But he said Market8's site is in the center of the city's convention/hospitality/retail/restaurant/commercial zone. “The area is crying out for something like this,” while Provence would have an impact on “schools, synagogues, churches and residential areas.”
The three South Philadelphia locations don't have nearly as many other attractions close by, he said.
Goldenberg noted that it was Steve Wynn's intent to build a casino resort that would bring people from elsewhere just to go to Wynn Philadelphia. Wynn recently withdrew his application, saying that especially with New York's recent decision, there would be too much competition from other states.
When asked about Wynn's competition concerns, Goldenberg said there may be “too much competition for what he was proposing to do – create a resort. Aruba in Philadelphia,” but that is not Market8's model.
All the casino candidates tout their commitment, attention and donations to the communities surrounding their sites – some of which the state requires.
Goldenberg called attention to his team's inclusion program, saying that the team itself is diverse, and its hiring practices will reflect a commitment to inclusion that is appropriate especially in a city as diverse as Philadelphia. The hotel operator is a minority company, the casino operator is a Native American company and the inclusion in hiring strategy was “put together in cooperation with Urban Affairs, the Urban League, the African American Chamber of Commerce and the NAACP,” he said. These groups recently endorsed the project.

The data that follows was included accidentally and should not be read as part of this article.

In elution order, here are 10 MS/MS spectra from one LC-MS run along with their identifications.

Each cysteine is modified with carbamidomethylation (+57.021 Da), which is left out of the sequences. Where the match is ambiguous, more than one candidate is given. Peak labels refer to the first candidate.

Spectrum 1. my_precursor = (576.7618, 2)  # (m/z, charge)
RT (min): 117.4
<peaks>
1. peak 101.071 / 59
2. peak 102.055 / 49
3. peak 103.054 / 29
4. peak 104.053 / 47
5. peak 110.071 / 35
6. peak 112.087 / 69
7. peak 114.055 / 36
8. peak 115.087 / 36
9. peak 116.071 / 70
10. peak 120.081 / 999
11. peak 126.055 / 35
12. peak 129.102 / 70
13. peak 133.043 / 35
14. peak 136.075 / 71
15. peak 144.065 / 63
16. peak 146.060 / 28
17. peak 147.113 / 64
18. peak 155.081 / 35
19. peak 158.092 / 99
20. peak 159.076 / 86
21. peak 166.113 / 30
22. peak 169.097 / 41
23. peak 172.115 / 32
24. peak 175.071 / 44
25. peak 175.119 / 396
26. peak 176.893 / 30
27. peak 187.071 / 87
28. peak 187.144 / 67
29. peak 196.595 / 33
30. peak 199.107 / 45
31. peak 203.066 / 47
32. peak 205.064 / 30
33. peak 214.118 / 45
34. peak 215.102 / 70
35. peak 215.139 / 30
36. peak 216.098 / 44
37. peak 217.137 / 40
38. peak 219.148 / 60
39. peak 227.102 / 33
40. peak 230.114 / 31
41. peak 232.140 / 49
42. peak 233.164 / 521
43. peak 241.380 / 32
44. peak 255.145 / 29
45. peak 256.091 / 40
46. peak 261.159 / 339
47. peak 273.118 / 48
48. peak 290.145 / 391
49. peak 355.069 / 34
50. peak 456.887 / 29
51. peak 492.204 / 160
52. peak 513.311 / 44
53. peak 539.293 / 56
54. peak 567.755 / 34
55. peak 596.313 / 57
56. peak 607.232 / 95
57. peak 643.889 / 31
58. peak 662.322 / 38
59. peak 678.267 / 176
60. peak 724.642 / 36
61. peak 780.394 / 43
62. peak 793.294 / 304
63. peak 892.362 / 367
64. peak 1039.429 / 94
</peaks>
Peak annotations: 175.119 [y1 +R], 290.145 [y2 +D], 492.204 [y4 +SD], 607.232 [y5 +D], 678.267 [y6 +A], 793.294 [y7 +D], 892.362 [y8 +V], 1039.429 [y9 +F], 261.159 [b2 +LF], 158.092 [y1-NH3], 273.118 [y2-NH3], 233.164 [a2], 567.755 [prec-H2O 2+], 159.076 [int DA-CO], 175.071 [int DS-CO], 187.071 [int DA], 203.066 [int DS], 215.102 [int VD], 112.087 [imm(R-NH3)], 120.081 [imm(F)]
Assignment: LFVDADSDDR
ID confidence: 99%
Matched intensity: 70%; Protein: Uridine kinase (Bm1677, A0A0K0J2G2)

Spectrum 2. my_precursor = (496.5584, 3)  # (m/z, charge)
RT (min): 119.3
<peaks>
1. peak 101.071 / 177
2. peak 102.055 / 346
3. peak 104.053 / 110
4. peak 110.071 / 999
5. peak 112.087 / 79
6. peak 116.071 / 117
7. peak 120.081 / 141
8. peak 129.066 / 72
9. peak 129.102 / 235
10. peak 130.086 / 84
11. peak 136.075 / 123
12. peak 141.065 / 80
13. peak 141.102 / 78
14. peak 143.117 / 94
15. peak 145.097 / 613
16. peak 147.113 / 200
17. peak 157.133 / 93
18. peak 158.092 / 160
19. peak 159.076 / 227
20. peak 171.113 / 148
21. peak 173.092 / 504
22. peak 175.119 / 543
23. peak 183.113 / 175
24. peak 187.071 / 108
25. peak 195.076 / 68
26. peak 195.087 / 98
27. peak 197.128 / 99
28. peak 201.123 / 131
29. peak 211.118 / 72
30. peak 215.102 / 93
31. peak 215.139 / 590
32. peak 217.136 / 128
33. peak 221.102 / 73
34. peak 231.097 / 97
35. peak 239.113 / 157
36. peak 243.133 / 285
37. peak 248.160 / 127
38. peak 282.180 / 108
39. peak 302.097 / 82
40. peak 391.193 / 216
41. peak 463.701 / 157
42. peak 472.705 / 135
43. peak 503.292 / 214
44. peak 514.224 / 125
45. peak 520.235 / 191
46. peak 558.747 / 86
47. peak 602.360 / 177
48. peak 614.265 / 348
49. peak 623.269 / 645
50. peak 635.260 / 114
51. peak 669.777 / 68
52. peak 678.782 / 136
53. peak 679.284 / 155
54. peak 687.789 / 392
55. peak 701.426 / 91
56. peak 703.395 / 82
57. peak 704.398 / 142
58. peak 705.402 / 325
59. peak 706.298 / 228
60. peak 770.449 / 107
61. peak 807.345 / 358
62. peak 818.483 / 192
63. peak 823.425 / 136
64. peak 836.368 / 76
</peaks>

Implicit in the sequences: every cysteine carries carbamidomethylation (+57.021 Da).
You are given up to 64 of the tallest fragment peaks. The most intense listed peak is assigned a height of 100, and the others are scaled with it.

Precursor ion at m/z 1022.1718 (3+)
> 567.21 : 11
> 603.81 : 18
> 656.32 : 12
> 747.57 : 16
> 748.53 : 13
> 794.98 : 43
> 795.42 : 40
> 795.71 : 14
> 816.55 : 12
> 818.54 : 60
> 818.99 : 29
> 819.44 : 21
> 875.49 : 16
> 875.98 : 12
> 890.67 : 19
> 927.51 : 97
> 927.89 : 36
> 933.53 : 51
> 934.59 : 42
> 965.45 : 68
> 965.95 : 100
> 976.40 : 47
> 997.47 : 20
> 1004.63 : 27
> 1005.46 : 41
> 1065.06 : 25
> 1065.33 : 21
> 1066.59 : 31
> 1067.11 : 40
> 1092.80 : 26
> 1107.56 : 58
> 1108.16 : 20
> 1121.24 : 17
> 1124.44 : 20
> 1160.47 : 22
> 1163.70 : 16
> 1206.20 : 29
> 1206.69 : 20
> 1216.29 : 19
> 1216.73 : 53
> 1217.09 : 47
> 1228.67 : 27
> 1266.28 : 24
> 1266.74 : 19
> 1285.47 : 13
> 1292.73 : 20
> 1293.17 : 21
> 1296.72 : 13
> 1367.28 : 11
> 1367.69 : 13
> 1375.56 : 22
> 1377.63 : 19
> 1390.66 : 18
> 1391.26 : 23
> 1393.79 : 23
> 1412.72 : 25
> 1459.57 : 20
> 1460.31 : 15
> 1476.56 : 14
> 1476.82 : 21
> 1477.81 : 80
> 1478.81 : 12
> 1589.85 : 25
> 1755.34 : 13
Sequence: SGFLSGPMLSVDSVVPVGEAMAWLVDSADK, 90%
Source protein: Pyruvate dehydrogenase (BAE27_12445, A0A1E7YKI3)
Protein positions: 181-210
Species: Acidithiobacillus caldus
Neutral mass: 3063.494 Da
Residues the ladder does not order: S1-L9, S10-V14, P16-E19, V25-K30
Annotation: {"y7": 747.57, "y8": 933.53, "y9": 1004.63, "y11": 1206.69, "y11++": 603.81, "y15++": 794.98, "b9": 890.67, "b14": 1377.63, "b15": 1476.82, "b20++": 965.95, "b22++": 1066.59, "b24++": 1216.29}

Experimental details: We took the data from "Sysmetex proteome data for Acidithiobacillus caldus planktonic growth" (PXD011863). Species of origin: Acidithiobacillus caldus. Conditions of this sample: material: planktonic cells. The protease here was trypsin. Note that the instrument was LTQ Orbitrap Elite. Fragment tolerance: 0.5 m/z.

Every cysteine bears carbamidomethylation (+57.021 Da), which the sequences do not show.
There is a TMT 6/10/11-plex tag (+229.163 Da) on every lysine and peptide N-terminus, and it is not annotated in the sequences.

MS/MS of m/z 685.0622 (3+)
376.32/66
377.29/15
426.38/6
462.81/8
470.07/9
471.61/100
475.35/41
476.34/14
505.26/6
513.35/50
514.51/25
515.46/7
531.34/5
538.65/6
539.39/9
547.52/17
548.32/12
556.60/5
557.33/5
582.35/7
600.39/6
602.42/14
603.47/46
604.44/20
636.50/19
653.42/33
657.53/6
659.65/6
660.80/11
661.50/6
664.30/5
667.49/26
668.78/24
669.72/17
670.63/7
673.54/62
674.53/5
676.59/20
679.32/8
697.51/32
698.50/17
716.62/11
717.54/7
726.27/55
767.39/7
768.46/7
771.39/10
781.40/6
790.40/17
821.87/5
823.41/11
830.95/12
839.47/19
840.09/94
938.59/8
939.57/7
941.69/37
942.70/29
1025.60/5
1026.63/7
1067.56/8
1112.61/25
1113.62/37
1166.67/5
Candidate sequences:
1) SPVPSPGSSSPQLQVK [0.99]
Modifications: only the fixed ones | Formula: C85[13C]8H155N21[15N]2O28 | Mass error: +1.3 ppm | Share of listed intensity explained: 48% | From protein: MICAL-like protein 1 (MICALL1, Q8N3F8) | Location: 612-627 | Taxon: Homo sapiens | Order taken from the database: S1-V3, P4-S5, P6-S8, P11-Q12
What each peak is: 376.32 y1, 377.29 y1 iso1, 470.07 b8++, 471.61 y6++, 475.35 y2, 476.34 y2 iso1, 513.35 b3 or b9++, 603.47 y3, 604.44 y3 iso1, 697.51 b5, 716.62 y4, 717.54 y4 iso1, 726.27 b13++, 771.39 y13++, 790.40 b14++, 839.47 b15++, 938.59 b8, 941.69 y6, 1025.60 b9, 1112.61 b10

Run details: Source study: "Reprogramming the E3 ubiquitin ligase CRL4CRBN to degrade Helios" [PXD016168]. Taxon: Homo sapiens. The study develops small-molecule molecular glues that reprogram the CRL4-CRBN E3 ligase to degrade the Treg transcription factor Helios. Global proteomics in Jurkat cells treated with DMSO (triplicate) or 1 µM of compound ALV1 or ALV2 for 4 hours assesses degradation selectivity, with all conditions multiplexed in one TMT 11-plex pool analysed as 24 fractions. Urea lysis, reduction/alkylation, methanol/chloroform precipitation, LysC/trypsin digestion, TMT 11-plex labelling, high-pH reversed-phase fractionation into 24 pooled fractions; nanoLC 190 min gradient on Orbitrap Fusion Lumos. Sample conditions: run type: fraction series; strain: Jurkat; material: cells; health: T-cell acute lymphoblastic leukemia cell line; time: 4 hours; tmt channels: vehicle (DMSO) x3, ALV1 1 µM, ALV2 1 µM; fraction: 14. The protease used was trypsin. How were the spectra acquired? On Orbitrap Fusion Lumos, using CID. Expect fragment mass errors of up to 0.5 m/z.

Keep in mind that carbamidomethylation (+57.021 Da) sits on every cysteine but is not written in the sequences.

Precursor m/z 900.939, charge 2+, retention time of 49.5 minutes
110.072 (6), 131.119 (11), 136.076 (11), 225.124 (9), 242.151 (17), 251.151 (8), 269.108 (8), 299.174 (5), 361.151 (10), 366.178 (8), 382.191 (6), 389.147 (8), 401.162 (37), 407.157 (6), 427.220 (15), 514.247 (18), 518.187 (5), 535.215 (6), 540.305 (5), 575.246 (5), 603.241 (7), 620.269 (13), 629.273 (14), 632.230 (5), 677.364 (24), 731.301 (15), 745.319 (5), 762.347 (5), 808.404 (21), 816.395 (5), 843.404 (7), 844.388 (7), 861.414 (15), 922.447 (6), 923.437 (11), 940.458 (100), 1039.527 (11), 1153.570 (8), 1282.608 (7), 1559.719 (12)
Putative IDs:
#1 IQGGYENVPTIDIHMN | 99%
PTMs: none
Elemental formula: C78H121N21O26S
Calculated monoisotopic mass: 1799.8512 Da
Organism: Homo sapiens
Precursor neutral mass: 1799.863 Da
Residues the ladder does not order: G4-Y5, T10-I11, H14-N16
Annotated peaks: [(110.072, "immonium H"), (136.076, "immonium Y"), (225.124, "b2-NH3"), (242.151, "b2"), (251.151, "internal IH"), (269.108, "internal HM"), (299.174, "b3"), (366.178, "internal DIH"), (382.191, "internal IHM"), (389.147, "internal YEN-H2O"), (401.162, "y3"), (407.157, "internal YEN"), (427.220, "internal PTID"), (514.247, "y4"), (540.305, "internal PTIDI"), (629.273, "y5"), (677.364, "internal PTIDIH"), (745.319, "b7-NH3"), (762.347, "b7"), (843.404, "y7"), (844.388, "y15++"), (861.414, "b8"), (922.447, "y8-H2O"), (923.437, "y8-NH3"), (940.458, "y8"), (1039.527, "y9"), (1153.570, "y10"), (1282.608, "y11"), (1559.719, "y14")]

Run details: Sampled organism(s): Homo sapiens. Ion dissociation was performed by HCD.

Some Asian-American groups have rallied against the casinos, saying addiction is a big concern in their communities. Market8 would be very close to Chinatown.
When asked if there would be any programming at Market8 specifically designed to be attractive to Asian people, Etess said, “Aside from the fact there is actually gambling there? No. We have no plans for an Asian-themed area.”
“We've specifically not done things like put a big noodle bar on the game floor,” Jones said. He said groups in Chinatown have specifically noticed the lack of a noodle bar and said thanks for that .
“As a gaming operator, we take problem gambling seriously,” Etess said. “The vast majority of our patrons consume gambling responsibly, but there is always a small number with a problem, and it is important to have policy in place ... for people who need to get help.”
Etess turned the question over to Goldenberg at that point. “This guy here, he takes it to a new level in terms of what they are doing, especially in Chinatown. I'm proud of what they are doing.”
Goldenberg, who is by training and previous experience a civil rights attorney, said he founded the Goldenberg Group to “create a financial platform to do public interest work.” That platform has lead to several chapters of People Helping People, here and abroad.